Politics

Mike Feinsilber fought the epic AP-UPI rivalry from both camps with wit and grace

WASHINGTON — (AP) — Mike Feinsilber, whose masterful way with words and mischievous wit enlivened American journalism for five decades, the bulk of them at The Associated Press, has died. He was 89.

Feinsilber died at home on Monday, said his wife of 55 years, Doris Feinsilber, a pioneering computer programmer at the CIA. “He was doing poorly but was not in pain," she said.

Feinsilber's career was rooted in the wire services and their epic rivalry — working first for United Press International, then for the AP. But he never embodied the just-the-facts stereotype of that trade, though he was as fast as any in the competition to be first.

He wrote with elegance, style, authority, brevity and a gentle playfulness, all in service of finding the humanity in things.

Feinsilber covered a Pennsylvania mine collapse where three trapped miners were rescued. He covered Saigon in the Vietnam War, the impeachment hearings against President Richard Nixon and 18 political conventions, where he was always on the lookout for “outlandish aspects.”

In 1987, as Oliver North submitted to a grilling from a blockbuster congressional hearing on the Iran-contra scandal, Feinsilber summoned the ghosts of scandals past as he related the figures of history who had faced a reckoning in the same room:

"Where Oliver North sits, Joseph McCarthy once sat, on trial on grainy television before the bar of public opinion. Nicholas Katzenbach, representing then-President Lyndon Johnson, sat there in a different decade, defending the making of an undeclared war. All the president’s men sat there, in the summer of 1973, before the dancing eyebrows of Sen. Sam Ervin.”

He loved to write, he said, “especially about the human, the quirky and the unimportant but revealing."

As much as he defied the wire service stereotypes, he enjoyed them, as in 2018 when he looked back on the rivalry of old.

“AP people believed that AP stories were invariably superior,” he wrote. "They believed they were more thoroughly reported, more deeply backgrounded, more dependably accurate.

“UPI people believed that their stories were invariably more compelling, more sharply and concisely written, more interesting. UPI’s nickname for AP was ‘Grandma.’”

He traced his interest in journalism to a school paper he started in Grade 5, calling it “The Daily Stink” until a teacher persuaded him to call it something else.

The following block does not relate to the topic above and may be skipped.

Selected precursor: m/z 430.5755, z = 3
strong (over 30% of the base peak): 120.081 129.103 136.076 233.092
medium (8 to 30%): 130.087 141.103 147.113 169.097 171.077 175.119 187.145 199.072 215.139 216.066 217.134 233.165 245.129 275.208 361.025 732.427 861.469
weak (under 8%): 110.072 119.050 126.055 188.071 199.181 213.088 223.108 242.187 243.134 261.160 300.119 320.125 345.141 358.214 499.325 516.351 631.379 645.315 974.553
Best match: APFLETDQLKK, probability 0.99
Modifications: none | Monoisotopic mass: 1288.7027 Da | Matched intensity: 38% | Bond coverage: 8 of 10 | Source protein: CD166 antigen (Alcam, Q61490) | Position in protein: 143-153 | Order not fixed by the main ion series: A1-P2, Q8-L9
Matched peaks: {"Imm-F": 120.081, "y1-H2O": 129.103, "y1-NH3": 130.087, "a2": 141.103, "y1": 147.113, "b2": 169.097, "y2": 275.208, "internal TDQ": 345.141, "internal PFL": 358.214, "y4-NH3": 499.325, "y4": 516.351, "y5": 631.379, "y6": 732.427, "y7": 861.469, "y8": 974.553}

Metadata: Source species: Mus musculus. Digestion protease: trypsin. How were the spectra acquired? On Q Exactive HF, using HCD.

After stints as the editor of the Penn State college paper, then as a late-night police reporter at the Intelligencer-Journal of Lancaster, Pennsylvania, he joined UPI upon his graduation in 1956, reporting for over 20 years from Pittsburgh; Columbus, Ohio; Harrisburg, Pennsylvania; Newark, New Jersey; New York; Saigon and finally Washington.

That's where AP lured him away.

"It was a huge coup for AP to hire Mike away from UPI at a time when the wire service rivalry was at its pinnacle,” said former AP Washington Bureau Chief Sandy Johnson. “Mike brought his keen news instincts to AP, enhanced by a facility with words that was poetry in journalism. Building on his own half-century of extraordinary journalism, he coached scores of additional reporters on the finer pointers of writing. He was a legendary talent.”

A UPI legend never forgave him for bolting to the competition.

"For 28 years, Helen Thomas scowled at me whenever we ran into each other," he wrote in an AP remembrance of Thomas in 2013. "'Traitor,' she would hiss. She said it with a smile. But she said it."

He stayed at AP for 22 years, as reporter, news editor and assistant Washington bureau chief, bow-tied at a desk lined with snow globes he collected on his travels. He retired in 2001 but returned for another decade as a part-time writing coach, determined to exile “Grandma” from the news report.

Julie Pace, AP senior vice president and executive editor, recalled how nervous she was going into her first coaching session with Feinsilber but quickly realized “what a gift it was” to learn from him. “Mike was as generous as he was talented, using his considerable skills as a writer to coach countless AP journalists,” she said.

“He was a brilliant journalist who could not only craft an artful news story but also coach any willing listener in how it is done,” said Robert Burns, longtime AP Pentagon and State Department writer.

“A gifted writer who was generous with his gifts,” said Jim Drinkard, a former assistant bureau chief in Washington. ”He was quick to apply his talents to anyone who sought his editing counsel. He was truly a student of language."

Feinsilber was born in New York City and grew up in Stroudsburg, Pennsylvania, where his parents operated a women's clothing store. He was a gardener and a bread baker and the co-author with friends of three books.

In one, “American Averages: Amazing Facts of Everyday Life,” he reported that, yes, 28 mailmen are bitten by dogs each day in this country.

The average American laughs 15 times a day, he said, and slurps four gallons of ice cream a year.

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